Sun, Jun 10, 2018 - Page 7 News List

Arriving at yes with Kim Jong-un

Successful denuclearization of North Korea would require a combination of bold political decisions — say, formally ending the Korean War, opening liaison offices or relaxing some sanctions — and realistic prudence

By Yoon Young-kwan

Has North Korean leader Kim Jong-un made a strategic decision to trade away his nuclear program, or is he just engaged in another round of deceptive diplomacy, pretending that he will denuclearize in exchange for material benefits for his impoverished country?

This is, perhaps, the key question in the run-up to the summit between Kim and US President Donald Trump in Singapore on Tuesday. Until then, no one will know the answer, perhaps not even Kim himself.

Optimists tend to believe that Kim’s declared intention to denuclearize is sincere. They highlight that North Korea’s economy has changed since he succeeded his father, Kim Jong-il, in 2011. It is now more open, with foreign trade accounting for almost half of GDP, the result of a gradual marketization process that began in the mid-1990s.

However, with this openness comes vulnerability, which explains Kim Jong-un’s active diplomatic efforts to prevent serious economic disruption from the existing international sanctions regime.

Unlike his father, the 34-year-old Kim has been active in pursuing pro-market economic growth and might be aiming to emulate former Chinese leader Deng Xiaoping (鄧小平), the architect of China’s reforms in the late 1970s.

Kim Jong-un’s recent sacking of three senior old-guard military officials might hint that he is ready to offer some important concessions to prepare a favorable diplomatic environment for concentrating on economic development. The key question remains whether Trump is now ready to embrace Kim’s North Korea as former US president Richard Nixon did with Deng’s China.

However, pessimists caution against believing that Kim Jong-un is serious about denuclearization. There is no evidence, they argue, that he is different from his father (and grandfather Kim Il-sung), when it comes to adhering to international agreements. For example, they are skeptical that North Korea would cooperate fully on three major issues.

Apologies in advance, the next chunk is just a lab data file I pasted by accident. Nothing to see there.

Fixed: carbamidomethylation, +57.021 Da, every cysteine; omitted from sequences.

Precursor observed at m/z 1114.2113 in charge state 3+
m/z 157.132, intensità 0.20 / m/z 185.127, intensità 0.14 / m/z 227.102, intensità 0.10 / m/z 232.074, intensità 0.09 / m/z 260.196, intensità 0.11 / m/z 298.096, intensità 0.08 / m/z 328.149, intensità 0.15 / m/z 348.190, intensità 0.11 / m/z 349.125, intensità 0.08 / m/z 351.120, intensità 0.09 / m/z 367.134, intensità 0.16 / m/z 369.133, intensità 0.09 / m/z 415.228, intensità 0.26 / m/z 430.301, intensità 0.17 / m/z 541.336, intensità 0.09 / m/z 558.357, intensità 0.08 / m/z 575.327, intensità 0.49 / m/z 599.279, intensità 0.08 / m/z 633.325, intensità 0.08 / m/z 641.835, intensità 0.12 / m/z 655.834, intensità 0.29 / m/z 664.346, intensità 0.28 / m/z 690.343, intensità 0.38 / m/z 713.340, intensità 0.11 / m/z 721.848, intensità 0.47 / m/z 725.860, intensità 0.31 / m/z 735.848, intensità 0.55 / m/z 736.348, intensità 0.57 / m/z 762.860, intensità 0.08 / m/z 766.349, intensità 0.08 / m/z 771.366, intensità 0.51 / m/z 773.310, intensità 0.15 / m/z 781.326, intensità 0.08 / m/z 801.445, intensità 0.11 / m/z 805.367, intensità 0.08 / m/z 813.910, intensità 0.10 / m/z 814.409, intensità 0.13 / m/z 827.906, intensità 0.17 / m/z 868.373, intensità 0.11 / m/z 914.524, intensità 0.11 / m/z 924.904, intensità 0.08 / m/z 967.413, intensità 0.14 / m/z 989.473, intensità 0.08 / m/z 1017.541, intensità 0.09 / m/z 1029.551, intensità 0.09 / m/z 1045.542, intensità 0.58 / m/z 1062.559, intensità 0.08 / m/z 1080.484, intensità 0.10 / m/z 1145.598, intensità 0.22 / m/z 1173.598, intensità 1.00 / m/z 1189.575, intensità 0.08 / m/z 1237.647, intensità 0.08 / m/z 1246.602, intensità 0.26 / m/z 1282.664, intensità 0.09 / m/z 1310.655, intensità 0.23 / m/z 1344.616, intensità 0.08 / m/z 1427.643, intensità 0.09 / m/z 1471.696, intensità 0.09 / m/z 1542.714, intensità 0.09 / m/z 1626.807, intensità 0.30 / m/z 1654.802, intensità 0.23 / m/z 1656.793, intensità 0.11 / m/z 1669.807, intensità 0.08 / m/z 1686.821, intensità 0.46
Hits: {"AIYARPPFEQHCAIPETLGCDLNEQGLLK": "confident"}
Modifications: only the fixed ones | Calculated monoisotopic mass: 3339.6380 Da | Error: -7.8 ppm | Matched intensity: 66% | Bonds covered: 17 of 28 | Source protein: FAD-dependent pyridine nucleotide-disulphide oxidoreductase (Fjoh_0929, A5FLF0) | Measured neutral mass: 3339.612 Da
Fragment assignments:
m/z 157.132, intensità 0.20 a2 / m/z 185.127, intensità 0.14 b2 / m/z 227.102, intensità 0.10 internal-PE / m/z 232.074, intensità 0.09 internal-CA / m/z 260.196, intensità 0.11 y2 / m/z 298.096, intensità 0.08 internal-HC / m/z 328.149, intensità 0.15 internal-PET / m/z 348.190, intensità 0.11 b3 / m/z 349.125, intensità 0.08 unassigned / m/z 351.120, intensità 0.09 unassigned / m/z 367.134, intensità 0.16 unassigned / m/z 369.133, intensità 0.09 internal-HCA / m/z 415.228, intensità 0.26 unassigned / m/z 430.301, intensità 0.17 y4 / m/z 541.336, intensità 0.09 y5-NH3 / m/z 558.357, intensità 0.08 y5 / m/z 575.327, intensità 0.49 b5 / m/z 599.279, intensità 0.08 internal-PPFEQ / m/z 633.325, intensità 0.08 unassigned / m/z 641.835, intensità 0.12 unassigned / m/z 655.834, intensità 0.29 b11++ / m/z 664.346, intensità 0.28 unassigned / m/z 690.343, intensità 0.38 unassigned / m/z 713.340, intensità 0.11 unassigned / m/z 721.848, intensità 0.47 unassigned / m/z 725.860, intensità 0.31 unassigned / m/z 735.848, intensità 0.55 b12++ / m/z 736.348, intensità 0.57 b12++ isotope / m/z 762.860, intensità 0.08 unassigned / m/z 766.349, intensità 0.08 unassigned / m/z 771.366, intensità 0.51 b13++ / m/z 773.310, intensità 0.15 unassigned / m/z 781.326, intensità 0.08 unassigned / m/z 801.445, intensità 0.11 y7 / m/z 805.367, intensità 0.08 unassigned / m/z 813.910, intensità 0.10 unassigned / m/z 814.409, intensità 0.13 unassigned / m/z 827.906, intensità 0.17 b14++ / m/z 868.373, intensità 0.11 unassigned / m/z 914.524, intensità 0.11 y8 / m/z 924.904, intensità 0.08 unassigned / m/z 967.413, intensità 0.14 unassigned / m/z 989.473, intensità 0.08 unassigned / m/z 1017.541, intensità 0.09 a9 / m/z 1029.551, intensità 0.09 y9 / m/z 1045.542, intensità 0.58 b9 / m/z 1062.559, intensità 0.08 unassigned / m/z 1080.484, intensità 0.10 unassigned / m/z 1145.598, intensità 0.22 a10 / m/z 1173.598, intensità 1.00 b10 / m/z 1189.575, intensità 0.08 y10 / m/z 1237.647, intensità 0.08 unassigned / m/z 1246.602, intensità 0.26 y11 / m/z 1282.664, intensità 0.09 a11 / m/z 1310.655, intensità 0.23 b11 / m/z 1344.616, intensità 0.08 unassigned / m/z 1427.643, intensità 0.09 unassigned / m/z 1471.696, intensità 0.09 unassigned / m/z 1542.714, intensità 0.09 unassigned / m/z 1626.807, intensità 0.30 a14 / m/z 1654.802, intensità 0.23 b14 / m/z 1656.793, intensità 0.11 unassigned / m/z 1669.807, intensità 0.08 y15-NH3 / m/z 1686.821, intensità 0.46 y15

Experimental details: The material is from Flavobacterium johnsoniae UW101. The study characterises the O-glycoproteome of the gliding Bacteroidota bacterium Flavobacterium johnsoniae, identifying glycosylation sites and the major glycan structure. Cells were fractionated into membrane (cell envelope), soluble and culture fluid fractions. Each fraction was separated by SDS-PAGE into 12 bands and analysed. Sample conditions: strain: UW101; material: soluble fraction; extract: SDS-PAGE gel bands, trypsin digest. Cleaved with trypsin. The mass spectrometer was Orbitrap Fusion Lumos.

First, despite Kim Jong-un’s declaration, it remains unclear whether he is agreeing to “complete, verifiable, and irreversible dismantlement” (CVID) of North Korea’s nuclear weapons program. His commitment remains aspirational and lacks substance or operational content.

Second, given North Korea’s bad track record, the pessimists think it unlikely that Kim would permit intrusive nuclear inspections, which is a critical component of CVID.

Finally, North Korea has not yet clarified the terms of its denuclearization. Its past official position — withdrawal of US troops from South Korea and an end to the bilateral alliance, would be a non-starter.

However, there might be a way to achieve denuclearization that satisfies both optimists and pessimists.

To find it requires taking a step back and considering the most fundamental reason for the diplomatic failures of the last three decades: the high level of mutual distrust, which has made a small and weak country such as North Korea, surrounded by big powers, paranoid about its own security.

To address this problem at its root, the US should have taken a political approach, rather than focusing repeatedly on concluding a narrowly defined military-security deal.

For example, former US president George H.W. Bush’s administration declined North Korea’s offer to establish diplomatic relations in 1991 to 1992, when the fall of the Soviet Union heightened Kim Il-sung’s sense of insecurity.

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